• by gurps_npc (621217) on Wednesday February 24, 2010 @03:48PM (#31263498) Homepage
    We need to have someone up in space, collecting all this crap and recycling it. Even if it is just Sanford & Son style recycling, it costs way too much money to get mass up there for us to just throw it out and leave it there.

    If something weighs 3 tons and is in orbit, someone should be able to take it up to the space station, bolt it down, and start wielding the holes shut.

  • by Speare (84249) on Wednesday February 24, 2010 @04:00PM (#31263650) Homepage Journal

    A couple of thousand objects floating around (OK with their own intrinsic velocity) in such a ginormous area, isn't going to cause *that* many problems.

    The odds of guessing your birthday correctly is roughly 1:365. That's dismal odds. The odds of picking the birthday of somebody in your household is slightly higher, because everyone in your family probably has a different day for their birthday; however, it's really really unlikely (barring twins) for there to be a COLLISION where two people share the same birthday. If you go to the pub or classroom, however, the chances of SOME PAIR of people with the same birthday skyrockets. In fact, you should bet that there WILL be such a collision in a group of only 24 people. If you played the game "are there two people here with the same birthday" in a few different classrooms, you'd easily win more than you lost.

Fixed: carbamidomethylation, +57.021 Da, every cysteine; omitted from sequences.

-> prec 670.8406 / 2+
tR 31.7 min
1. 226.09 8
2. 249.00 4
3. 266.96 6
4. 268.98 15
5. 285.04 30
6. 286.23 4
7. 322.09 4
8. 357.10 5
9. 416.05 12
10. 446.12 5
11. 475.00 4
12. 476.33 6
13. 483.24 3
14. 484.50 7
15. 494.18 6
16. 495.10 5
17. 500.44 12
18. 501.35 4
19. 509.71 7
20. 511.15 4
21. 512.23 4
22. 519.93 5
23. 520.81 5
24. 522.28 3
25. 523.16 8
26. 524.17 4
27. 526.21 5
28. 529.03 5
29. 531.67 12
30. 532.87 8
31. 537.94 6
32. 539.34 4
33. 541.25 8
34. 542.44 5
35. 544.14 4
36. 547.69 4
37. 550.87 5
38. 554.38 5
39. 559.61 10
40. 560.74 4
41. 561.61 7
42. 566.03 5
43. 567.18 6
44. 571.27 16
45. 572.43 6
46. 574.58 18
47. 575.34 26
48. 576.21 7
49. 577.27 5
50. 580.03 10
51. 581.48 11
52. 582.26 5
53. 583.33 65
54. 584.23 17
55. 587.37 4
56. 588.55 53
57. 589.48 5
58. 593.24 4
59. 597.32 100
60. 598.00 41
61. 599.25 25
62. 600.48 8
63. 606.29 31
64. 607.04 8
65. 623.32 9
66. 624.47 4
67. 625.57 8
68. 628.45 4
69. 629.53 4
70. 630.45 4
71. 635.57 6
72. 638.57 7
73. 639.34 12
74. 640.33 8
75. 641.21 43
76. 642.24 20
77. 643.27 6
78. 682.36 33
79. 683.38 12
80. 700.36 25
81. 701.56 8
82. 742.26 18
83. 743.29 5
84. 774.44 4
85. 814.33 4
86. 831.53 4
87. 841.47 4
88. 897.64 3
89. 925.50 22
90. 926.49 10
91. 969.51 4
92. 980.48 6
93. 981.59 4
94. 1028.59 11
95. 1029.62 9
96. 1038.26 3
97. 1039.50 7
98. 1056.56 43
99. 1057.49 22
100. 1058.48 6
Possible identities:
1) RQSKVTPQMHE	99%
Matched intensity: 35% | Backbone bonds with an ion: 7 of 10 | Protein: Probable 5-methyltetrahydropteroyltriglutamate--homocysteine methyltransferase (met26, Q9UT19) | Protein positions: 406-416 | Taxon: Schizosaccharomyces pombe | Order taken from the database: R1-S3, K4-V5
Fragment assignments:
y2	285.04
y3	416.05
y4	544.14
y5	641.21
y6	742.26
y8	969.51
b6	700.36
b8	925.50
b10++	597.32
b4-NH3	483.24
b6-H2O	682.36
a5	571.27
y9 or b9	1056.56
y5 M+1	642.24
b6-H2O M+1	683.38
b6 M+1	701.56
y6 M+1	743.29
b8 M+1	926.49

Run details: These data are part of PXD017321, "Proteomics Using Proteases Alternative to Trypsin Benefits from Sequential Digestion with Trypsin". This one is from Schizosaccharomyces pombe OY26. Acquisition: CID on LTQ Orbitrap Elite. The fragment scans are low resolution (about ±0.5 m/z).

Collisions of space junk is very similar, except (1) all the birthdays are continuously moving on the calendar as the pieces orbit, so it's like you're playing the birthday game over and over again, many times per second for decades, (2) you only need to win the birthday game once, and (3) you're playing with billion dollar satellites and astronauts' lives, not beer money. Do you really want to leave it to such odds anymore?

  • by Bakkster (1529253) <Bakkster@man.gmail@com> on Wednesday February 24, 2010 @04:11PM (#31263776)

    Not sure how serious you're being, but a laser could be used without needing to vaporize the entire object. A laser broom [wikipedia.org] works by vaporizing just a small part of the object to create thrust and knock the object out of orbit.

    The laser broom is intended to be used at high enough power to punch through the atmosphere with enough remaining power to ablate material from the debris for several minutes. This would provide thrust to alter its orbit, dropping the perigee into the upper atmosphere, increasing drag so that the debris would eventually burn up on reentry.

  • by dziban303 (540095) <dziban303@NoSpaM.gmail.com> on Wednesday February 24, 2010 @04:28PM (#31264002) Homepage

    To give a satellite the ability to do any of these things, it must carry its own rocket motors and fuel - this increases the satellite's launch-weight, which in turn increases the fuel requirements of the booster.

    Actually, a rocket motor and fuel is not required. A cheap, easy, and--I hate to use this word, but--"free" form of orbital propulsion exists. Electrodynamic tether propulsion [wikipedia.org]. Extend a conducting wire out from the spacecraft, and as it moves through the Earth's magnetic field, it can act as a motor or a brake like a normal electric motor. No fuel required.

  • by mcgrew (92797) * on Wednesday February 24, 2010 @04:46PM (#31264230) Homepage Journal

    When you abandon satellite, fuel tanks or anything else in the space, why not just push it floating further away in space? Let some aliens [slashdot.org] take care of them.

    Why should the foreigners have all the fun? And rather than pushing them into space, do what has been done for years -- push it towards earth and let it burn up in the atmosphere. Ten or so years ago I saw a remarkable a spectacular bright green shooting star, which I found out a few days later was a piece of space junk with a lot of copper the Russians had discarded from MIR. I'm all for space junk buring in the atmosphere, it's really a sight from earth.